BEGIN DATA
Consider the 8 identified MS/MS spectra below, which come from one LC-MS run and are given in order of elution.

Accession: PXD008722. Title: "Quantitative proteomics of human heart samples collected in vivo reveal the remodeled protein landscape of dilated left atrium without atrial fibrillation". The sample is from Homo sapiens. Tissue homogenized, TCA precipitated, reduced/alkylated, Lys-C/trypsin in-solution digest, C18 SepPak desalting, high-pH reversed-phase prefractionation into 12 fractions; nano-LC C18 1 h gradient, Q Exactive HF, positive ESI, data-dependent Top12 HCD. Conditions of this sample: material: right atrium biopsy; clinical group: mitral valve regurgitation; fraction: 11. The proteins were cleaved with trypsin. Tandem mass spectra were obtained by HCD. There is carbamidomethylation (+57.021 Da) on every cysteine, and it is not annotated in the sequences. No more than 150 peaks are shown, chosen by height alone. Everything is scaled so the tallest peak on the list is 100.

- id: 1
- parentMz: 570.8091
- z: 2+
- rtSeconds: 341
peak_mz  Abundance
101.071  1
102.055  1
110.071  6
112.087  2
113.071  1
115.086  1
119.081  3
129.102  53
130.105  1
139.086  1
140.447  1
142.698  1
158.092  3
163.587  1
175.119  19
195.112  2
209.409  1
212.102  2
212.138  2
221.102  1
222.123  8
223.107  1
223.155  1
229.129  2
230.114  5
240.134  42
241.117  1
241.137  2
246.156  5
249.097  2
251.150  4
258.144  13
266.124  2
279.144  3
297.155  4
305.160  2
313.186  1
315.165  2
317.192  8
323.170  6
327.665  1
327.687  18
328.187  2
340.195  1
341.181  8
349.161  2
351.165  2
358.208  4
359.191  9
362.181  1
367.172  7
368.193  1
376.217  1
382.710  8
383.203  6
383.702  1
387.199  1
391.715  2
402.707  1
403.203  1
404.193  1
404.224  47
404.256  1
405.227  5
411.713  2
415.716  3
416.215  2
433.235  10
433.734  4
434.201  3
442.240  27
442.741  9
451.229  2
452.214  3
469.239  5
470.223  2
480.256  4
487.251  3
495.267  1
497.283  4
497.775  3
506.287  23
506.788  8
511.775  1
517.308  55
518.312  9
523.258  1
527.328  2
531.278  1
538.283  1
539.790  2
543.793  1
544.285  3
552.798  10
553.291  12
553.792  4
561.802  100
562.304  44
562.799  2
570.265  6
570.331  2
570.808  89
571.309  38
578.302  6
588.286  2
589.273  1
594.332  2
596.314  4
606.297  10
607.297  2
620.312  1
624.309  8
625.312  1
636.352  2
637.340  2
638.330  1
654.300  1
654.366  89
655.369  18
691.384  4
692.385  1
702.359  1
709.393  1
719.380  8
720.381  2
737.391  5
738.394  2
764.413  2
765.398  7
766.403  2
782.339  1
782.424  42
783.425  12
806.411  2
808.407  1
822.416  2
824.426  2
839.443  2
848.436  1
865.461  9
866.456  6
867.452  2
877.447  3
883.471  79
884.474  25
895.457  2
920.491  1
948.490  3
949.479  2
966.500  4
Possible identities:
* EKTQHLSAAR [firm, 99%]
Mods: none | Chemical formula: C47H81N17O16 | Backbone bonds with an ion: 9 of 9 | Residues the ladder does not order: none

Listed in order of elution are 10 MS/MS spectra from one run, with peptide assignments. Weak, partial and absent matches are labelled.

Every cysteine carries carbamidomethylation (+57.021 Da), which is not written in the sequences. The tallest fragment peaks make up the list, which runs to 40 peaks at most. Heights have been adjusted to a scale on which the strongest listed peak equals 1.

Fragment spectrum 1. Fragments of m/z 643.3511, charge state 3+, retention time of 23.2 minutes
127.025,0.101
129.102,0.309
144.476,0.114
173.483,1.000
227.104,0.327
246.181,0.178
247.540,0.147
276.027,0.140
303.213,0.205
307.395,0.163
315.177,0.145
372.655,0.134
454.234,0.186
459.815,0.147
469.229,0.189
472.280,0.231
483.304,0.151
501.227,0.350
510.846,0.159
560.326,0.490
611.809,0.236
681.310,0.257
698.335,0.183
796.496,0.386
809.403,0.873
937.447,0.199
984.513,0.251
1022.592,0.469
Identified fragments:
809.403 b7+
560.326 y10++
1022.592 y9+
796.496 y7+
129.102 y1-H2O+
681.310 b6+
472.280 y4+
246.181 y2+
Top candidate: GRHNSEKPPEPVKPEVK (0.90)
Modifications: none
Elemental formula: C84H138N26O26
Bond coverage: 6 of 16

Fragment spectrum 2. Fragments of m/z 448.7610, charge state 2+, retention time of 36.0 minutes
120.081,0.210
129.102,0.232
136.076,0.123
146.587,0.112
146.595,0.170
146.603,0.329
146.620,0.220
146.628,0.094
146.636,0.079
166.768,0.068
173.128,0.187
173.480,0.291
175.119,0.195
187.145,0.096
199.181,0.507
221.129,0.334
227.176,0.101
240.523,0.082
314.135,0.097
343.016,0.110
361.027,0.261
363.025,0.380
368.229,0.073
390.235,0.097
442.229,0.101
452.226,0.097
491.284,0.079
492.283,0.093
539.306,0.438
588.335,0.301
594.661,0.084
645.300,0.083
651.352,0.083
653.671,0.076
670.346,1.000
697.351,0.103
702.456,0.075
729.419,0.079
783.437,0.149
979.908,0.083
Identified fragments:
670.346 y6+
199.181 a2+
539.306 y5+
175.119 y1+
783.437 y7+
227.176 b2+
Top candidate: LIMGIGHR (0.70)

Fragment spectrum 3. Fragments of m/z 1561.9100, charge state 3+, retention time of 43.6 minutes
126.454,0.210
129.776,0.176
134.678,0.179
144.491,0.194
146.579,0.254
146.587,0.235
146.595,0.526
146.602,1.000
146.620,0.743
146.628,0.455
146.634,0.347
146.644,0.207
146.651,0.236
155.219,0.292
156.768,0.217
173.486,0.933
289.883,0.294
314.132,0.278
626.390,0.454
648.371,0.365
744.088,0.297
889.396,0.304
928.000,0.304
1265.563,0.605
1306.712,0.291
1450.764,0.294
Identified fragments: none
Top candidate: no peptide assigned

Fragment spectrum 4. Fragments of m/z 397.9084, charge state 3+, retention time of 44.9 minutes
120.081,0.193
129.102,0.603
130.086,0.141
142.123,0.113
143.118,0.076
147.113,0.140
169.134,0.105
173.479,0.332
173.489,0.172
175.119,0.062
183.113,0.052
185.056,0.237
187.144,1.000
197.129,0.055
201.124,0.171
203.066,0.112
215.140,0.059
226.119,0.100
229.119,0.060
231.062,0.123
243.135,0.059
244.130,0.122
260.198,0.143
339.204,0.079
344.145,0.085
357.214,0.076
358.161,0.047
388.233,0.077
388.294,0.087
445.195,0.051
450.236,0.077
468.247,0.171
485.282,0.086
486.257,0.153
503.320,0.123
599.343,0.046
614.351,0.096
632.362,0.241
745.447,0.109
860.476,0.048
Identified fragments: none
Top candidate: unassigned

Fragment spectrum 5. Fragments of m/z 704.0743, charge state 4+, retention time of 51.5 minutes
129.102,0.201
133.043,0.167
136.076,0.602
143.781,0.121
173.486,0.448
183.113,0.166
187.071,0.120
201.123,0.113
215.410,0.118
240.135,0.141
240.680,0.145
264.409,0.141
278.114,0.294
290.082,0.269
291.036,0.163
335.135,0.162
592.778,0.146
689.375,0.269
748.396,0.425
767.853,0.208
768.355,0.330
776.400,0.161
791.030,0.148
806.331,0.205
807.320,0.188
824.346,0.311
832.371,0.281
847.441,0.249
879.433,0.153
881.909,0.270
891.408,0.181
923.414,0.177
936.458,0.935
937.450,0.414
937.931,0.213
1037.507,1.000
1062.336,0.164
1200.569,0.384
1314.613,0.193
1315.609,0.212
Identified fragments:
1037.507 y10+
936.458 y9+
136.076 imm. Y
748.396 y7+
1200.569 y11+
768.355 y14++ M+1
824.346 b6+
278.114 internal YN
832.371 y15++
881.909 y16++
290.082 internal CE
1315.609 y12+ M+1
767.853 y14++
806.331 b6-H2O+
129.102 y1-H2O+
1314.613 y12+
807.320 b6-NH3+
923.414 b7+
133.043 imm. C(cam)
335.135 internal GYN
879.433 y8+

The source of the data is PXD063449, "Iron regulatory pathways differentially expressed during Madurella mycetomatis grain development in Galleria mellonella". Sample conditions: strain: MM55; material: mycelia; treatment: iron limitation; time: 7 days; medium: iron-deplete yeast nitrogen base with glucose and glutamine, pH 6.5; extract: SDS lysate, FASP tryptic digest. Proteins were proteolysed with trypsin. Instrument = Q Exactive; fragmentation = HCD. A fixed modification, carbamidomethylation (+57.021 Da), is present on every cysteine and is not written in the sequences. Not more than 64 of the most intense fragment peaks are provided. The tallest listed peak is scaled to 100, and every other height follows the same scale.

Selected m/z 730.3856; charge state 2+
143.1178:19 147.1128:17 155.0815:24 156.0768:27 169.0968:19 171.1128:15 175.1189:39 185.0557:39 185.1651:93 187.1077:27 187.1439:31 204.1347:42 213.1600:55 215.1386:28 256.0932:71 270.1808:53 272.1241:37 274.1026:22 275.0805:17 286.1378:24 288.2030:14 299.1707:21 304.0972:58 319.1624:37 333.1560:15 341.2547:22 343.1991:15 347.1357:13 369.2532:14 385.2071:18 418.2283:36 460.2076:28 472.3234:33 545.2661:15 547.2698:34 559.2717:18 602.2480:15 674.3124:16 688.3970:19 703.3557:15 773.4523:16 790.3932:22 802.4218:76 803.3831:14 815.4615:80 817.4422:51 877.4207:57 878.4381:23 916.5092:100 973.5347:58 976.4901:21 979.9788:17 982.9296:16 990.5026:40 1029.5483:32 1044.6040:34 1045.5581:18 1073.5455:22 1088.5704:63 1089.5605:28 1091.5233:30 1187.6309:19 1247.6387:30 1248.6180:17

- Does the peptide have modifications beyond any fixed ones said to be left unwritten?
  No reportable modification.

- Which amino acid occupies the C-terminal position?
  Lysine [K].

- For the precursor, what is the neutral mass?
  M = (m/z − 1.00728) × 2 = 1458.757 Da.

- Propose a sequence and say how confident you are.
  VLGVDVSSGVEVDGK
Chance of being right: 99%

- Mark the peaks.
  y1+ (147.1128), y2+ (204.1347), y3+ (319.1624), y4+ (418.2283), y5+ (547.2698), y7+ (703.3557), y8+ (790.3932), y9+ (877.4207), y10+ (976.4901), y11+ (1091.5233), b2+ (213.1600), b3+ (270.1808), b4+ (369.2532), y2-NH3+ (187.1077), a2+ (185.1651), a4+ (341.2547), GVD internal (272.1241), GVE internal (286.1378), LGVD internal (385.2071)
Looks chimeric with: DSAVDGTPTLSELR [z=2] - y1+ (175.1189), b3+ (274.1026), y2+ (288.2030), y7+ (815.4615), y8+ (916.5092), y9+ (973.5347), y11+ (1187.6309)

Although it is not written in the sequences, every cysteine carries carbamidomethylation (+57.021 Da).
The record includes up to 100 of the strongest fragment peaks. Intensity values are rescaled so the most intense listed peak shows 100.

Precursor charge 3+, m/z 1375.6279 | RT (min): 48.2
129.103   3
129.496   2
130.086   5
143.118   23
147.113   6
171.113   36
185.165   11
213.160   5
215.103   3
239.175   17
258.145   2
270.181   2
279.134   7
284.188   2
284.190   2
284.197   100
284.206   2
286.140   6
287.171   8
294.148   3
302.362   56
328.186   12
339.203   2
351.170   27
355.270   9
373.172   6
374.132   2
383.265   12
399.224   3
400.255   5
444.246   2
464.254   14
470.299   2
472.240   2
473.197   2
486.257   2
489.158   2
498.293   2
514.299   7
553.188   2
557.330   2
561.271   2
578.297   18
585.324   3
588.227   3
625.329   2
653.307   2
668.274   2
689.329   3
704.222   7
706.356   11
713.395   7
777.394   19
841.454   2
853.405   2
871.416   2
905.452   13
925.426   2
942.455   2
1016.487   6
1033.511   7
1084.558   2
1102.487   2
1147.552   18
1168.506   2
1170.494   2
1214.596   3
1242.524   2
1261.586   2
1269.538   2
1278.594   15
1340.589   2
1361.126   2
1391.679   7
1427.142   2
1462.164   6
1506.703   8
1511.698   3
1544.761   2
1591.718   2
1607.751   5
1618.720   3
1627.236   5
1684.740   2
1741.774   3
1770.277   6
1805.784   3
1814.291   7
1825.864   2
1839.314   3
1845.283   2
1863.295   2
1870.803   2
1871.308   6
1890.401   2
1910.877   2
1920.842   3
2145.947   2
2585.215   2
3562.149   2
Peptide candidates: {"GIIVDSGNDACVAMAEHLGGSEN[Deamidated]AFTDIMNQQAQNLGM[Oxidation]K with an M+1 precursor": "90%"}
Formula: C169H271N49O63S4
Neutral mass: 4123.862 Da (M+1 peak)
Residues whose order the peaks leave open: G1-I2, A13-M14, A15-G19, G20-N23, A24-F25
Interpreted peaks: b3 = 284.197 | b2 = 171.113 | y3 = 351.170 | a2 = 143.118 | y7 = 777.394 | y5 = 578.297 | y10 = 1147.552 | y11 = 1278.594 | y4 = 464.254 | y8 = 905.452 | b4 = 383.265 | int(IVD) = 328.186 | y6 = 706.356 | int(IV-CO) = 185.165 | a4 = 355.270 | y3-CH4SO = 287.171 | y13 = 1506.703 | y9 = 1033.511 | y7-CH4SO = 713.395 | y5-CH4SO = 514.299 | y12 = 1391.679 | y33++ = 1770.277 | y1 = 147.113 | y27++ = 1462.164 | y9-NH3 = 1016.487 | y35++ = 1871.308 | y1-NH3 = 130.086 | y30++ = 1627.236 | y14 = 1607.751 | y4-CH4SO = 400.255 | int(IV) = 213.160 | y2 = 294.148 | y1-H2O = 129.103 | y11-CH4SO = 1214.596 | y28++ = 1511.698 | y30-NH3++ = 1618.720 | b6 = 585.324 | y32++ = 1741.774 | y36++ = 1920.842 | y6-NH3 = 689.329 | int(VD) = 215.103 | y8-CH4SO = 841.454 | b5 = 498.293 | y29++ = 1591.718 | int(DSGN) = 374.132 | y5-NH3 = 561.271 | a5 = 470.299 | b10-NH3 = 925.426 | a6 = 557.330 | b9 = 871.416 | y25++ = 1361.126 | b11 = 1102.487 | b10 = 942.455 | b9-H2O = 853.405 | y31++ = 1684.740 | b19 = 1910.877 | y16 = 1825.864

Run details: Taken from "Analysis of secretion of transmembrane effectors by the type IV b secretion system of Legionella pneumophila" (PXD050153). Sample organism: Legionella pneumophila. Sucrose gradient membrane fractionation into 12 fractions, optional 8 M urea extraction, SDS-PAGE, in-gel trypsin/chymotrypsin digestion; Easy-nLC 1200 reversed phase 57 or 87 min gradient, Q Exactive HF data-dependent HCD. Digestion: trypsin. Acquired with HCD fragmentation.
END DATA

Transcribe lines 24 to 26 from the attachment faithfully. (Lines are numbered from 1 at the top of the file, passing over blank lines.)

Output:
209.409  1
212.102  2
212.138  2